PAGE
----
(MENAFN - Khaleej Times) Egypt's central bank kept interest rates on hold on Thursday, as political tensions and a sliding currency block an increase to prop up the pound or a cut to boost a barely growing economy.
The bank kept its overnight deposit rate at 9.25 per cent, a decision forecast by all six economists surveyed by Bloomberg, and the lending rate at 10.25 per cent. It was the first rate meeting since the bank started auctioning dollars to local lenders on December 30.
The pound has weakened more than seven per cent, the most among emerging-market currencies, since the sales began. One-year government yields are about three times Lebanon's and higher than similarly rated Pakistan.
The rate decision came after a wave of deadly clashes that erupted on the eve of the second anniversary of the uprising that ousted Hosni Mubarak, imposing a new obstacle to Egypt's efforts to revive the economy. The unrest, cited by Fitch Ratings for a downgrade of Egypt's debt on Wednesday, has left more than 50 people dead and led President Mohamed Mursi to declare a state of emergency and impose curfews in three provinces.
"Growth is too weak to hike, but political risk and the pressures on the currency are too strong to cut," Liz Martins, Dubai-based senior economist at HSBC Bank Middle East, said by e-mail. "If they do have a bias, it will be to the upside, to support the currency."
Since the start of the uprising in January 2011, the central bank has changed the key deposit rate only once, raising it by a percentage point in November of that year. While it cited inflationary pressures for the move, most economists said it was intended to prevent a run on the Egyptian pound.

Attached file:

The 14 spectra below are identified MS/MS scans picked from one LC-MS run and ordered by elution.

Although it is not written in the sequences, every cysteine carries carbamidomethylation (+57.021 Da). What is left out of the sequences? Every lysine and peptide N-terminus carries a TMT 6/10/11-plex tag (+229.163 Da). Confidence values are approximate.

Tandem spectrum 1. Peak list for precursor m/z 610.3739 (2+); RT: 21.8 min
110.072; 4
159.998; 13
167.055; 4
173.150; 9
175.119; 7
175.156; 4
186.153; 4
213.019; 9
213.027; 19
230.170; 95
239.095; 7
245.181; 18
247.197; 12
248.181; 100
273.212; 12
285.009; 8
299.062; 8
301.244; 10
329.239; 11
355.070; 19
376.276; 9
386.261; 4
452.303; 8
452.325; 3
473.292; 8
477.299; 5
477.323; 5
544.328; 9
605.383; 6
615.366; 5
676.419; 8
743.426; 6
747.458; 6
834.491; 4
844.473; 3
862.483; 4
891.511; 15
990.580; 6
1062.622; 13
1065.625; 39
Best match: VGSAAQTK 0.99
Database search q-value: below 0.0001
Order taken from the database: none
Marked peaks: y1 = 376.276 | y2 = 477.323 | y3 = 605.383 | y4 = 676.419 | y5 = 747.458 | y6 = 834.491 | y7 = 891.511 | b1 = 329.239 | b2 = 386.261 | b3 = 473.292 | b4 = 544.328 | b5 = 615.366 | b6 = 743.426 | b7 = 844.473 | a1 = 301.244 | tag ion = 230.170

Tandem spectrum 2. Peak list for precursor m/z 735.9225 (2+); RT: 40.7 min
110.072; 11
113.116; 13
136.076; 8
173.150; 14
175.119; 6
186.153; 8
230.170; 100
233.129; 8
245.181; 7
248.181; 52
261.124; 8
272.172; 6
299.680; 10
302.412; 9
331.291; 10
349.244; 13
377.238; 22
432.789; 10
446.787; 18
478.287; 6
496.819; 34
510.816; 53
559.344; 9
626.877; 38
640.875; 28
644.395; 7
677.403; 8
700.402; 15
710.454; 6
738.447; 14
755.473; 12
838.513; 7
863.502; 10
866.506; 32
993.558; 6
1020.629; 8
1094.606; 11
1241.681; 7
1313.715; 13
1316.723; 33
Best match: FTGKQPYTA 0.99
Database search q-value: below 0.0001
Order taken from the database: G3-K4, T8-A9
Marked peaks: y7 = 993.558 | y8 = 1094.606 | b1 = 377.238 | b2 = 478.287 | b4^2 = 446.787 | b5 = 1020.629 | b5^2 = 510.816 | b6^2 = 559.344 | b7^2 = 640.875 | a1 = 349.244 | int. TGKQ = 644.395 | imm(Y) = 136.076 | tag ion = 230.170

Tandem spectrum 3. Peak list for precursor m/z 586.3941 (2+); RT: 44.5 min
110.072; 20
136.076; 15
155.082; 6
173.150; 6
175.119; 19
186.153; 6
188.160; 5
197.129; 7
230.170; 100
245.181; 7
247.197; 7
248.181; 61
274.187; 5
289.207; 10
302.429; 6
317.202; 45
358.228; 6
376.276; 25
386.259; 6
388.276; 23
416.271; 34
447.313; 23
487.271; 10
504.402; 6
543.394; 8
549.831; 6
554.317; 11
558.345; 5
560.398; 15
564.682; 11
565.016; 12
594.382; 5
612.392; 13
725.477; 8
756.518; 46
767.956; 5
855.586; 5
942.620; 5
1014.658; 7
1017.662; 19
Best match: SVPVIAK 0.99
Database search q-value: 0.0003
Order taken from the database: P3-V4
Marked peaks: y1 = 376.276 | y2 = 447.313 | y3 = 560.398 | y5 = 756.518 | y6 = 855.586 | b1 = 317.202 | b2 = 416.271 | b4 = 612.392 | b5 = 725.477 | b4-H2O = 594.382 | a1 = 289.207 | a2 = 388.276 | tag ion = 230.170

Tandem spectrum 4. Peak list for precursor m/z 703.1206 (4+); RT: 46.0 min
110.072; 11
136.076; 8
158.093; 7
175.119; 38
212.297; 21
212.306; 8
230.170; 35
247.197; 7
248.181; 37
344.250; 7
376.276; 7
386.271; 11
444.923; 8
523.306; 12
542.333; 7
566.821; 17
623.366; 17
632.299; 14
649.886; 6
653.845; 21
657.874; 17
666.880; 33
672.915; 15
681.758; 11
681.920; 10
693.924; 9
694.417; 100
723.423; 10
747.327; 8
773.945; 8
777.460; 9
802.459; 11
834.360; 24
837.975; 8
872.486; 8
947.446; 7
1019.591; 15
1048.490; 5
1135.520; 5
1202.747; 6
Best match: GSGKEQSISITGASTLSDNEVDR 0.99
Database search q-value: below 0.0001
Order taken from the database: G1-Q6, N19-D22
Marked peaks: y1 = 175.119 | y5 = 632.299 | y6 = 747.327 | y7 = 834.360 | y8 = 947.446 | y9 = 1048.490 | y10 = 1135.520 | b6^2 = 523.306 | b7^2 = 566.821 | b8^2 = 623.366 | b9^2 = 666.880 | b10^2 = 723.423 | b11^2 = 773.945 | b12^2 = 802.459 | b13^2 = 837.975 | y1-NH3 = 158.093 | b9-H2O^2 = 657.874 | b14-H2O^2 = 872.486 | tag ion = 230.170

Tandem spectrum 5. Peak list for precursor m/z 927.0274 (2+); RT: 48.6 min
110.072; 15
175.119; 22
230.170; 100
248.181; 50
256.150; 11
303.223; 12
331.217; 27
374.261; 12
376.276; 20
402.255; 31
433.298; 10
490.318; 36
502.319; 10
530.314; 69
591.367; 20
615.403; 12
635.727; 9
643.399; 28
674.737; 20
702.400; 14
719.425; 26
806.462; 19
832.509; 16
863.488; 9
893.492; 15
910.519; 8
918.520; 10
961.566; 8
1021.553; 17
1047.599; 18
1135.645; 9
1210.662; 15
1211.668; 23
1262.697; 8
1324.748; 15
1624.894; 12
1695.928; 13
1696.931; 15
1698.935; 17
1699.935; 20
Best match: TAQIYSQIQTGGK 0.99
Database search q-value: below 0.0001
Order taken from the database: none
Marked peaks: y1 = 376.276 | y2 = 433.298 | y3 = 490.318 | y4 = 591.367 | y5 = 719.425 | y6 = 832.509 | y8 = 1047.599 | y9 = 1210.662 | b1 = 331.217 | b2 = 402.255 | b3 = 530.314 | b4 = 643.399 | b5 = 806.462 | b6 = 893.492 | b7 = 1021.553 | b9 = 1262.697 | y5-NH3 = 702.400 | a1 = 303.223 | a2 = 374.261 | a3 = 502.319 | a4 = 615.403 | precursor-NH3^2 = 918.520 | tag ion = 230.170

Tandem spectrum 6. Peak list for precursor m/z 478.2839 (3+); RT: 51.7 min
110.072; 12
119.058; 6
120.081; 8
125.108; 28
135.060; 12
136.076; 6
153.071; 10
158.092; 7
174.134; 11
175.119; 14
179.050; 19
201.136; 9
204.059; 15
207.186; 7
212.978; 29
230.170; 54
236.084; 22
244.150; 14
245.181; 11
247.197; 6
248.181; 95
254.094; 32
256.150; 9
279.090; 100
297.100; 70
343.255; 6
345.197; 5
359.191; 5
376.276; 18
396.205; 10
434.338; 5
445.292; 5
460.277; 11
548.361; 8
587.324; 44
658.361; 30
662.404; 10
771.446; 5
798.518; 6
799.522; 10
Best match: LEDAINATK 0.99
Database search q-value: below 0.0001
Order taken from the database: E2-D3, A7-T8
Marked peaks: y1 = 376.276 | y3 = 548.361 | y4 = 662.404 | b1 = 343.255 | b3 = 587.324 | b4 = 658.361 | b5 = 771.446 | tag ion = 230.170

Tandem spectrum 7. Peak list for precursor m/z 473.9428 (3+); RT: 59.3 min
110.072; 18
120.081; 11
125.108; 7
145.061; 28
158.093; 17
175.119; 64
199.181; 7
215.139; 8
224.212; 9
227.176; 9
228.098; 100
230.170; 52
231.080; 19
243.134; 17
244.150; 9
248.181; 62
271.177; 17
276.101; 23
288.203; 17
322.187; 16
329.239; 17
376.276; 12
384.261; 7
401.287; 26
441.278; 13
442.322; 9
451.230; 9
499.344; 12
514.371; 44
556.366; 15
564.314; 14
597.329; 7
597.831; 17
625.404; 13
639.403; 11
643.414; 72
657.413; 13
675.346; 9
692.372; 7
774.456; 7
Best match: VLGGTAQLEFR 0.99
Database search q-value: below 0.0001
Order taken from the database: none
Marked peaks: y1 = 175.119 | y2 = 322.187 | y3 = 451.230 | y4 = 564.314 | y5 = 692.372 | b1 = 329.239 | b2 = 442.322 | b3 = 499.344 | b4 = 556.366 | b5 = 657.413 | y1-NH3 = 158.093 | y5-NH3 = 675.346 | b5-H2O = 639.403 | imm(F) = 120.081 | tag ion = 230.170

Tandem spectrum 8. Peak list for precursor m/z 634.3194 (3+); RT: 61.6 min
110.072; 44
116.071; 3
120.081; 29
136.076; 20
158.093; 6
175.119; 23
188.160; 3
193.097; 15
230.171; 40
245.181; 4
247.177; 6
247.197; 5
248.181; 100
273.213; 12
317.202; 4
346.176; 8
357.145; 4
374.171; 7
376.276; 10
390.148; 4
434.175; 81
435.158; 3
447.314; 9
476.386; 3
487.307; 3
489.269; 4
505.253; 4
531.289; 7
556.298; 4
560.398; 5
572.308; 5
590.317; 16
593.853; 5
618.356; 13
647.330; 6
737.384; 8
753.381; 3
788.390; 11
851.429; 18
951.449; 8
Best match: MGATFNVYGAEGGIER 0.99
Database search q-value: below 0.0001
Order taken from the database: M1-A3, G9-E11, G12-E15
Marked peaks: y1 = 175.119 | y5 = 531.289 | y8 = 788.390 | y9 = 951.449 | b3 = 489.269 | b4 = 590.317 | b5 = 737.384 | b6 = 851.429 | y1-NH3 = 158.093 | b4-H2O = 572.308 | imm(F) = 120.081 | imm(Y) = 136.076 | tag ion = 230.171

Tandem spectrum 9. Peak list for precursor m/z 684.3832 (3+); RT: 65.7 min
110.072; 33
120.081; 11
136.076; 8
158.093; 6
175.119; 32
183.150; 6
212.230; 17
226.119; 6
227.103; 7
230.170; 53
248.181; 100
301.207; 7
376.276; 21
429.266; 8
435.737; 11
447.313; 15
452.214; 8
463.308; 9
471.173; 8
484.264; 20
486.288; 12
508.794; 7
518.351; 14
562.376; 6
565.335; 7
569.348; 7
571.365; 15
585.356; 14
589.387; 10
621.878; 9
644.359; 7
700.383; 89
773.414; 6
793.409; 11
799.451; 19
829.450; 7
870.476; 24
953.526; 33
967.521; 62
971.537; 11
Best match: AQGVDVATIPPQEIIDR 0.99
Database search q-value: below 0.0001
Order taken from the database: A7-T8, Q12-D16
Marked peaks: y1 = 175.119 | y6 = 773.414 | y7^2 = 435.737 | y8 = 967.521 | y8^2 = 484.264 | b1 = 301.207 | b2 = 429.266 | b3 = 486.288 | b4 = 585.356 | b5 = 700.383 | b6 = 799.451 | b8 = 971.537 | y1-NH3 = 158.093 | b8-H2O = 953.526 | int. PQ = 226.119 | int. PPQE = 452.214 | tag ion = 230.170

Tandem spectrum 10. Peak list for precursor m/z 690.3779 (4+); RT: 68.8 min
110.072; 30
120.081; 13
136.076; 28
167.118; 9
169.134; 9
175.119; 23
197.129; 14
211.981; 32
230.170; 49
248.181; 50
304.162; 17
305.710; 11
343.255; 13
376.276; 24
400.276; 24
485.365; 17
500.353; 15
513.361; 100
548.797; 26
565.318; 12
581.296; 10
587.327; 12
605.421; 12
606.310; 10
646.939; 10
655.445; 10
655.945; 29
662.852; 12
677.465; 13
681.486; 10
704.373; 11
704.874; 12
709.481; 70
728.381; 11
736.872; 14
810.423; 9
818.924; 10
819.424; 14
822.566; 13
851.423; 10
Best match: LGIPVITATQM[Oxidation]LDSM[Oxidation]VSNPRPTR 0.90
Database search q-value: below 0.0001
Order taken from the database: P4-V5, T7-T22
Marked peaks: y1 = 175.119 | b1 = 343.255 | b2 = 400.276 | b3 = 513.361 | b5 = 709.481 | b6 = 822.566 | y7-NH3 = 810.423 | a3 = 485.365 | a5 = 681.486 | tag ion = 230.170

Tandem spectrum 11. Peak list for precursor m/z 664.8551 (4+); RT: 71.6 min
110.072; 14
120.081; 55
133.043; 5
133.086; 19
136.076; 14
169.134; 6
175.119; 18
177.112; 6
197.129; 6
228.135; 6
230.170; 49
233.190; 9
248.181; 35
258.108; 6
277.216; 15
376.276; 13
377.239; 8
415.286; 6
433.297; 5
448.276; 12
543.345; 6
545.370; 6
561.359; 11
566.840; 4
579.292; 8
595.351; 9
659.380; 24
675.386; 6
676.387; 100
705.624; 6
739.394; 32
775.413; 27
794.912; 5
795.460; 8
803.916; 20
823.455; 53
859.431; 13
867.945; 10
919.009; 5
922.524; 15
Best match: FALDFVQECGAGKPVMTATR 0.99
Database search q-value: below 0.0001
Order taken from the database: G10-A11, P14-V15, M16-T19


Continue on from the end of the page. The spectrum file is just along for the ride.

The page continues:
Egypt paid 14 per cent on average to sell one-year treasury bills at an auction last week. That compares with the 5.35 per cent Lebanon paid this month to sell similar-maturity debt. Pakistan, which like Egypt is rated B- at Standard & Poor's, paid 9.24 per cent.
The government has sold 38 per cent of the 10.4 billion pounds (1.6 billion) it sought to raise so far this quarter at auctions of securities that mature in more than one year.
Egypt's "fiscal position has worsened" and "serious divisions have opened within society, contributing to sporadic outbursts of violence," Fitch said on Wednesday. It lowered the rating by one step to B, five below investment grade. Egypt's 5.75 per cent dollar bonds due in April 2020 extended losses on Thursday, after falling the most since Mursi's June election on Wednesday. It traded at 6.43 per cent at 6:30pm in Cairo.
Moody's Investors Service also said unrest adds credit-negative pressures on the economy and increases uncertainty about nation's ability to negotiate a support program with the International Monetary Fund.
Egypt's economy is still struggling to recover from the turmoil that followed the revolt. It has grown at about two per cent a year in the last two years, the slowest pace since the early 1990s and barely above the rate of population growth. Tourism and investment have plunged.